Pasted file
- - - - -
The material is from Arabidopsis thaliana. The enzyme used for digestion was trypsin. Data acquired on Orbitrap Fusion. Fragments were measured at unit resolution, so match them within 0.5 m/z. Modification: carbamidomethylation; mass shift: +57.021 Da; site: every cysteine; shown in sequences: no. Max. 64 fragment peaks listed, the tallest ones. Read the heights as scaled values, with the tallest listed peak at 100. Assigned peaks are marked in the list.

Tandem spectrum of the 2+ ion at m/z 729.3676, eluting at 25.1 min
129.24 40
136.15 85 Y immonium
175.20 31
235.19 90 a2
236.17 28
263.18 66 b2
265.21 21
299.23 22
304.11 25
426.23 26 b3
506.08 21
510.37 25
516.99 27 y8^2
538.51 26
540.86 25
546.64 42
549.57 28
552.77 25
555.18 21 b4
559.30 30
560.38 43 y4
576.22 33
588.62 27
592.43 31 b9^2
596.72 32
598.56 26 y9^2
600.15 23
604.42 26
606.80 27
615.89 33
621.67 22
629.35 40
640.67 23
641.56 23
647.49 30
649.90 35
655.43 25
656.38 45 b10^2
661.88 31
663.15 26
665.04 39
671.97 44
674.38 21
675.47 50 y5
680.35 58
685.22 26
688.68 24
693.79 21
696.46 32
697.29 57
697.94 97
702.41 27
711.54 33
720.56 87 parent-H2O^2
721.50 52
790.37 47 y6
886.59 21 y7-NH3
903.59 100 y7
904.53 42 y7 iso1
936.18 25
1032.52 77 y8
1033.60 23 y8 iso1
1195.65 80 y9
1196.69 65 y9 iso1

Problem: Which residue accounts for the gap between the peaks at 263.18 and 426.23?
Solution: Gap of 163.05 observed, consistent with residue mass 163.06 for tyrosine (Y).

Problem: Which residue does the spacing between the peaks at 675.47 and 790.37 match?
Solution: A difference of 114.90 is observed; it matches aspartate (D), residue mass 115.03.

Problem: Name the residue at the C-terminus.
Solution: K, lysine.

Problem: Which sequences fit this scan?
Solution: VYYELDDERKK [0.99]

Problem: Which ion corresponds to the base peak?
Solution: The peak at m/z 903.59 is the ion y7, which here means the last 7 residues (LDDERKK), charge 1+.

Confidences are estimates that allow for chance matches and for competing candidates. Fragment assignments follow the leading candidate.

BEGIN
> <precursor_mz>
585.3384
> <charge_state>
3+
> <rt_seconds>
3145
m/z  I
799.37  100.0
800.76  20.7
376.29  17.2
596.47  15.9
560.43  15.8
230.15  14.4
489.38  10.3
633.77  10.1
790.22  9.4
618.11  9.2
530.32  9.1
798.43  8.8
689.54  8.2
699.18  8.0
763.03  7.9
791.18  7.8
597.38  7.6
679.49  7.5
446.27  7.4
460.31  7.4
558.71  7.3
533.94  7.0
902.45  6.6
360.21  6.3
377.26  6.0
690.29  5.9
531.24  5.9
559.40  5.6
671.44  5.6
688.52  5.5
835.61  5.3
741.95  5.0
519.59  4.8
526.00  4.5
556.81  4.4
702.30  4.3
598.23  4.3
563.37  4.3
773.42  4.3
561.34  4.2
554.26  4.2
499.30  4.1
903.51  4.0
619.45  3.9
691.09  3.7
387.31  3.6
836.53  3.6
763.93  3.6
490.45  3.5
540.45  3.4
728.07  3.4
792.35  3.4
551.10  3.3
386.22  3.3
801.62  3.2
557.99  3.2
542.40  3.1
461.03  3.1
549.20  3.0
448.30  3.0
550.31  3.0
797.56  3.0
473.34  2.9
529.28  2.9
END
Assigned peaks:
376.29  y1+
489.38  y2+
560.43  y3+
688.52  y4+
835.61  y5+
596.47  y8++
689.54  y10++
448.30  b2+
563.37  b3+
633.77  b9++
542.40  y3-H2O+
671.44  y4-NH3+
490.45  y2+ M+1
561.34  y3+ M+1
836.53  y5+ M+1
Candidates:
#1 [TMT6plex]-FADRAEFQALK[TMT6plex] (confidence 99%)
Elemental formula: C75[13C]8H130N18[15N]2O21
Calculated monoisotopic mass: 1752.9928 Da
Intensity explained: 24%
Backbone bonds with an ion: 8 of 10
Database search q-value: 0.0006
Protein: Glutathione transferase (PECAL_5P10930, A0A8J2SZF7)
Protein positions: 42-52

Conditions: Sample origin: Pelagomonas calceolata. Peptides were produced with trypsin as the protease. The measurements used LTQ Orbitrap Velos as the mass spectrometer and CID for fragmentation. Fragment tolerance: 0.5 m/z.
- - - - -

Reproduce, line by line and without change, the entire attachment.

The material is from Arabidopsis thaliana. The enzyme used for digestion was trypsin. Data acquired on Orbitrap Fusion. Fragments were measured at unit resolution, so match them within 0.5 m/z. Modification: carbamidomethylation; mass shift: +57.021 Da; site: every cysteine; shown in sequences: no. Max. 64 fragment peaks listed, the tallest ones. Read the heights as scaled values, with the tallest listed peak at 100. Assigned peaks are marked in the list.

Tandem spectrum of the 2+ ion at m/z 729.3676, eluting at 25.1 min
129.24 40
136.15 85 Y immonium
175.20 31
235.19 90 a2
236.17 28
263.18 66 b2
265.21 21
299.23 22
304.11 25
426.23 26 b3
506.08 21
510.37 25
516.99 27 y8^2
538.51 26
540.86 25
546.64 42
549.57 28
552.77 25
555.18 21 b4
559.30 30
560.38 43 y4
576.22 33
588.62 27
592.43 31 b9^2
596.72 32
598.56 26 y9^2
600.15 23
604.42 26
606.80 27
615.89 33
621.67 22
629.35 40
640.67 23
641.56 23
647.49 30
649.90 35
655.43 25
656.38 45 b10^2
661.88 31
663.15 26
665.04 39
671.97 44
674.38 21
675.47 50 y5
680.35 58
685.22 26
688.68 24
693.79 21
696.46 32
697.29 57
697.94 97
702.41 27
711.54 33
720.56 87 parent-H2O^2
721.50 52
790.37 47 y6
886.59 21 y7-NH3
903.59 100 y7
904.53 42 y7 iso1
936.18 25
1032.52 77 y8
1033.60 23 y8 iso1
1195.65 80 y9
1196.69 65 y9 iso1

Problem: Which residue accounts for the gap between the peaks at 263.18 and 426.23?
Solution: Gap of 163.05 observed, consistent with residue mass 163.06 for tyrosine (Y).

Problem: Which residue does the spacing between the peaks at 675.47 and 790.37 match?
Solution: A difference of 114.90 is observed; it matches aspartate (D), residue mass 115.03.

Problem: Name the residue at the C-terminus.
Solution: K, lysine.

Problem: Which sequences fit this scan?
Solution: VYYELDDERKK [0.99]

Problem: Which ion corresponds to the base peak?
Solution: The peak at m/z 903.59 is the ion y7, which here means the last 7 residues (LDDERKK), charge 1+.

Confidences are estimates that allow for chance matches and for competing candidates. Fragment assignments follow the leading candidate.

BEGIN
> <precursor_mz>
585.3384
> <charge_state>
3+
> <rt_seconds>
3145
m/z  I
799.37  100.0
800.76  20.7
376.29  17.2
596.47  15.9
560.43  15.8
230.15  14.4
489.38  10.3
633.77  10.1
790.22  9.4
618.11  9.2
530.32  9.1
798.43  8.8
689.54  8.2
699.18  8.0
763.03  7.9
791.18  7.8
597.38  7.6
679.49  7.5
446.27  7.4
460.31  7.4
558.71  7.3
533.94  7.0
902.45  6.6
360.21  6.3
377.26  6.0
690.29  5.9
531.24  5.9
559.40  5.6
671.44  5.6
688.52  5.5
835.61  5.3
741.95  5.0
519.59  4.8
526.00  4.5
556.81  4.4
702.30  4.3
598.23  4.3
563.37  4.3
773.42  4.3
561.34  4.2
554.26  4.2
499.30  4.1
903.51  4.0
619.45  3.9
691.09  3.7
387.31  3.6
836.53  3.6
763.93  3.6
490.45  3.5
540.45  3.4
728.07  3.4
792.35  3.4
551.10  3.3
386.22  3.3
801.62  3.2
557.99  3.2
542.40  3.1
461.03  3.1
549.20  3.0
448.30  3.0
550.31  3.0
797.56  3.0
473.34  2.9
529.28  2.9
END
Assigned peaks:
376.29  y1+
489.38  y2+
560.43  y3+
688.52  y4+
835.61  y5+
596.47  y8++
689.54  y10++
448.30  b2+
563.37  b3+
633.77  b9++
542.40  y3-H2O+
671.44  y4-NH3+
490.45  y2+ M+1
561.34  y3+ M+1
836.53  y5+ M+1
Candidates:
#1 [TMT6plex]-FADRAEFQALK[TMT6plex] (confidence 99%)
Elemental formula: C75[13C]8H130N18[15N]2O21
Calculated monoisotopic mass: 1752.9928 Da
Intensity explained: 24%
Backbone bonds with an ion: 8 of 10
Database search q-value: 0.0006
Protein: Glutathione transferase (PECAL_5P10930, A0A8J2SZF7)
Protein positions: 42-52

Conditions: Sample origin: Pelagomonas calceolata. Peptides were produced with trypsin as the protease. The measurements used LTQ Orbitrap Velos as the mass spectrometer and CID for fragmentation. Fragment tolerance: 0.5 m/z.